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“Alexa, Meet ServiceNow”

| Previously published on Medium, Jan2019 |



Smart speakers have seen phenomenal growth over the last few years and devices such as Amazon Echo and Google Home have been one of the top gift items this holiday season. This year alone, Amazon has shipped over 20 million Echo devices. Part of the reason for Amazon’s success in this space is its extensible Alexa voice assistant and the associated Skills. There are now over 70,000 skills available worldwide. In addition to adding new functionality to the voice assistant, Alexa Skills enable the devices to call external services such as ride-sharing and music streaming apps. This enables voice interface to be added to virtually any application. In this article we will look at adding voice user interface capability to the ServiceNow ITSM application.

ServiceNow is the leading IT Service Management and IT Operations Management platform that provides capabilities for enterprises to manage their IT infrastructure and services. It is an extensible SaaS platform, integrating easily with third party applications through open interfaces, offering great potential in building the latest AIOps, ChatOps and voice-enabled applications for enterprise management.

We will build a simple skill that queries a ServiceNow instance for most recent tickets and plays them back. The figure below shows the overview of the skill.



When the skill is invoked, Alexa triggers an AWS Lambda function to process the command or Intent. The Lambda function in turn calls the REST API to query the appropriate ServiceNow table and retrieves the relevant records. The records returned are then played back through the Echo device. The skill uses Account Linking to authenticate the skill user with ServiceNow.


Prerequisites

We need to perform some preparatory work in order to get started.

Node.js and npm

We will use Node.js to implement our Lambda function. So we need to install Node.js and npm to build the dependencies locally before deploying the code to AWS Lambda. You will need Node.js version 6.10 or later.

AWS account

This will be needed to run the Lambda function. If you do not have an AWS account, you can register for a free-tier account at https://aws.amazon.com/free. CAUTION: You may incur charges if you are not using the free-tier.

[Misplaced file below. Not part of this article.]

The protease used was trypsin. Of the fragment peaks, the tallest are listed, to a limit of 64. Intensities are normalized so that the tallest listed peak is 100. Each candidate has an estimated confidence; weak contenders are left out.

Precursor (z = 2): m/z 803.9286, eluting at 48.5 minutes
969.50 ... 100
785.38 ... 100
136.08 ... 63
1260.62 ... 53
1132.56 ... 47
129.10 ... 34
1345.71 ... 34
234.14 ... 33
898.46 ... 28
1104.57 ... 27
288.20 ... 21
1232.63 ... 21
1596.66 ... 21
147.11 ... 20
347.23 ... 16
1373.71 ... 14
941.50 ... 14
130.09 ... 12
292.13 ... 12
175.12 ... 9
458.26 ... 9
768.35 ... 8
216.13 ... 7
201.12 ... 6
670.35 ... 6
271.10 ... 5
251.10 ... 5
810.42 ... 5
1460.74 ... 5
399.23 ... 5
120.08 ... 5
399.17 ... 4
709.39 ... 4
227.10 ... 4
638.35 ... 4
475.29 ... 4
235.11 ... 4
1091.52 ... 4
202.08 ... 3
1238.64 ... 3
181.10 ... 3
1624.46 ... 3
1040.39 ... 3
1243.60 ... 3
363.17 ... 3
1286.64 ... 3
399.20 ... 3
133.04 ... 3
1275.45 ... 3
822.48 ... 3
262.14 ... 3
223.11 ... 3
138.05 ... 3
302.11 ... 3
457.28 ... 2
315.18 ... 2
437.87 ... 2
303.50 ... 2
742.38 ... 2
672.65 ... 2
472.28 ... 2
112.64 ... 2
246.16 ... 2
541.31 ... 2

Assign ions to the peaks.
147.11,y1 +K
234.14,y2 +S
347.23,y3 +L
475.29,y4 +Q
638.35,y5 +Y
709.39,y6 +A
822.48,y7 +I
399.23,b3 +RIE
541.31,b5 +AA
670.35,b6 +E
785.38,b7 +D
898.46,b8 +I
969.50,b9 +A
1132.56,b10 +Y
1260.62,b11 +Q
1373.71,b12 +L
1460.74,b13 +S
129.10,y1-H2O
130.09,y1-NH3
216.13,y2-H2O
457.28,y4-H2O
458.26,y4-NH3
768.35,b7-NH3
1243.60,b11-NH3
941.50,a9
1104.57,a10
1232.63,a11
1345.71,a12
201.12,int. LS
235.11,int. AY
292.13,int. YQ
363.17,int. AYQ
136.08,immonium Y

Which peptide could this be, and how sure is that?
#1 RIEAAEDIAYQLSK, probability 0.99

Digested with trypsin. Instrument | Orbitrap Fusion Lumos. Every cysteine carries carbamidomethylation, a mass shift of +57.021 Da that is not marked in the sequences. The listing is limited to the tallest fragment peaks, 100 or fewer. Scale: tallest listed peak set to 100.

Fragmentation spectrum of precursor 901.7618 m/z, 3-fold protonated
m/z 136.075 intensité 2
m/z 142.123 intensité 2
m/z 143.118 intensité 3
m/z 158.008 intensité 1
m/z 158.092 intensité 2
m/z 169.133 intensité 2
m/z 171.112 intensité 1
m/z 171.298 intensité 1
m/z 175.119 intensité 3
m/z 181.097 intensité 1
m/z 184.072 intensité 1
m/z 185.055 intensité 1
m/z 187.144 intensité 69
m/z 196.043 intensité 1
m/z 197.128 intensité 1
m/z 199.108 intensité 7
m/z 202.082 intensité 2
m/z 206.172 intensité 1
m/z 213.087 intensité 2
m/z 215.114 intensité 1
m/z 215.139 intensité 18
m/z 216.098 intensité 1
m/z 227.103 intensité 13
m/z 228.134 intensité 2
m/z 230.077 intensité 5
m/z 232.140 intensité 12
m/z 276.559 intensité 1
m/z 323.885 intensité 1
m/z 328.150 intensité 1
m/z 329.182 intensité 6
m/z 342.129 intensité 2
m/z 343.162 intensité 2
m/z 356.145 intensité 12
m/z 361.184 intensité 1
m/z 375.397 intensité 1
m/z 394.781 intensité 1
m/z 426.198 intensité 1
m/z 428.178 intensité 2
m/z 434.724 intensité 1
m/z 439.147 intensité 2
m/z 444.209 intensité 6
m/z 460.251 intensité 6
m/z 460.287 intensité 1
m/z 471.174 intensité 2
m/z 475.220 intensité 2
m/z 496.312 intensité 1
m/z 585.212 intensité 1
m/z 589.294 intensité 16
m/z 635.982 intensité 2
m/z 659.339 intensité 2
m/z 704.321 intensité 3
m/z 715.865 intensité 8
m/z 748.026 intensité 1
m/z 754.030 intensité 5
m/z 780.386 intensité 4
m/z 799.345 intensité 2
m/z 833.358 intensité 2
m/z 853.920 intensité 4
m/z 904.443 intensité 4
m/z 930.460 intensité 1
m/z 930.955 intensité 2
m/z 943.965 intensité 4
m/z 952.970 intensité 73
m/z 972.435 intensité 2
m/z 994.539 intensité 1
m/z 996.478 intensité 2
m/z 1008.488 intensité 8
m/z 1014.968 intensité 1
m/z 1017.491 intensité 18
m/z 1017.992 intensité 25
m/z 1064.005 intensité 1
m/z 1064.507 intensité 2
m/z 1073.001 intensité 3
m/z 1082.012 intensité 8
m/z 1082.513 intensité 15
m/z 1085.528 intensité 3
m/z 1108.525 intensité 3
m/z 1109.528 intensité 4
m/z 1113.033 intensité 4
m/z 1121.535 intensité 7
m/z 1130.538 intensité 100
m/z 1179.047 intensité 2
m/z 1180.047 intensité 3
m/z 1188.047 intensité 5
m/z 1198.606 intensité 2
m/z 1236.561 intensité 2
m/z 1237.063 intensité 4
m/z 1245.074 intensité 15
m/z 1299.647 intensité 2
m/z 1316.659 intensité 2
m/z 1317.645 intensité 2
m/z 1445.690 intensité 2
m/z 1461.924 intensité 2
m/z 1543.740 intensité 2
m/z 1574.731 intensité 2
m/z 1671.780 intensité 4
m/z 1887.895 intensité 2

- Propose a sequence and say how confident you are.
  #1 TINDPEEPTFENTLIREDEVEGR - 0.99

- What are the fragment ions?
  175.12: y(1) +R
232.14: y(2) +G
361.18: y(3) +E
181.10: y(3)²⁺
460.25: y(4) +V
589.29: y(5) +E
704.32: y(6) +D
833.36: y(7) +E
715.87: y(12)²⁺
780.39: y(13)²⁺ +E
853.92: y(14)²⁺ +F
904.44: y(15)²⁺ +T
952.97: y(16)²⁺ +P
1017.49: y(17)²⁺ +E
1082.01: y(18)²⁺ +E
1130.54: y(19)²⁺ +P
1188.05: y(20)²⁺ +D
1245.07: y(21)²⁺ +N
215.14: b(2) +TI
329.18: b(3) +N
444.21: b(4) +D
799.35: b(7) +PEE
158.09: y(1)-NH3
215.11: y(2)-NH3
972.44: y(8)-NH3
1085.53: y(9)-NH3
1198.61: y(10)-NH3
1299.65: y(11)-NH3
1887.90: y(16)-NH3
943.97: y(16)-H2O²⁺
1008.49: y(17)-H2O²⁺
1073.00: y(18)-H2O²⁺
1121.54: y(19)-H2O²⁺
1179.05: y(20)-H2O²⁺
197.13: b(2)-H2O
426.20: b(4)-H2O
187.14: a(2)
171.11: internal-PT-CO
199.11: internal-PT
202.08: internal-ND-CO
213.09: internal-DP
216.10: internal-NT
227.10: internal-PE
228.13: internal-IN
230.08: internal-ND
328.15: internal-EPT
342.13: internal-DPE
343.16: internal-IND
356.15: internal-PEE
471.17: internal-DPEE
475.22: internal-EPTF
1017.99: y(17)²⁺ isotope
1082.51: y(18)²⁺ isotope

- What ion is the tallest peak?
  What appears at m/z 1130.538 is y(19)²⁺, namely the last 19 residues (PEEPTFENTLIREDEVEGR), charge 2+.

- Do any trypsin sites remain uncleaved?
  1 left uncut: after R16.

IAM user and policy

In the AWS console create an IAM user and attach the following policy to it.

{
  "Version": "2012-10-17",
  "Statement": [
    {
      "Effect": "Allow",
      "Action": [
        "iam:CreateRole",
        "iam:GetRole",
        "iam:AttachRolePolicy",
        "iam:PassRole"
      ],
      "Resource": "arn:aws:iam::*:role/ask-*"
    },
    {
      "Effect": "Allow",
      "Action": [
        "lambda:AddPermission",
        "lambda:CreateFunction",
        "lambda:GetFunction",
        "lambda:UpdateFunctionCode",
        "lambda:ListFunctions"
      ],
      "Resource": "arn:aws:lambda:*:*:function:alexa-servicenow"
    }
  ]
}

Make a note of the user’s access key and secret key. You will need these to configure the AWS CLI environment further on.

Amazon developer account

An Amazon developer account is required to create and configure skills. You can create one at https://developer.amazon.com. We will use Alexa Skills Kit SDK v2.

AWS CLI

The AWS CLI is used during skill deployment by the ASK CLI. Install it as follows.

$ pip install awscli --upgrade --user

Configure the CLI as follows:

$ aws configure
AWS Access Key ID [None]: <Your_Access_Key>
AWS Secret Access Key [None]: <Your_Secret_Access_Key>
Default region name [None]: eu-west-2
Default output format [None]: json

ASK CLI

Although skills can be developed using the console, we will use the command line interface. ASK CLI is a Node.js package, installed as follows.

$ npm install -g ask-cli

Configure the CLI tool as follows.

$ ask init
? Please create a new profile or overwrite the existing profile.
Create new profile
? Please type in your new profile name:
default
-------------------- Initialize CLI --------------------
Setting up ask profile: [default]
? Please choose one from the following AWS profiles for skill's Lambda function deployment.
alexa-dev

This will open a browser window and prompt you to log into your Amazon account.

ServiceNow developer instance

You can sign up for a developer instance at https://developer.servicenow.com. You will receive a personal sandbox environment of the form devNNNNN.service-now.com.

Alexa companion app

This is required to authenticate the skill user with ServiceNow, once Account Linking has been configured. Install the app on your phone from the Android or Apple store.

Download code

The code for the skill is available at https://github.com/sanjayraina/alexa-servicenow. It contains the following files.

  • .ask/config — deployment configuration

  • skill.json — the skill configuration

  • models/en-GB.json — the interaction model

  • lambda/custom/index.js — core lambda function

  • lambda/custom/constants.js — constants used in the code

  • lambda/custom/package.json — package dependencies


Interaction Model

The definition of the interaction model is contained in skill.json and en-GB.json. Alexa voice interactions work by decomposing speech into words and phrases that are sent to Alexa Voice Service (AVS) and an AWS Lambda function to be processed. The interaction schema is described in models/en-GB.json.

Invocation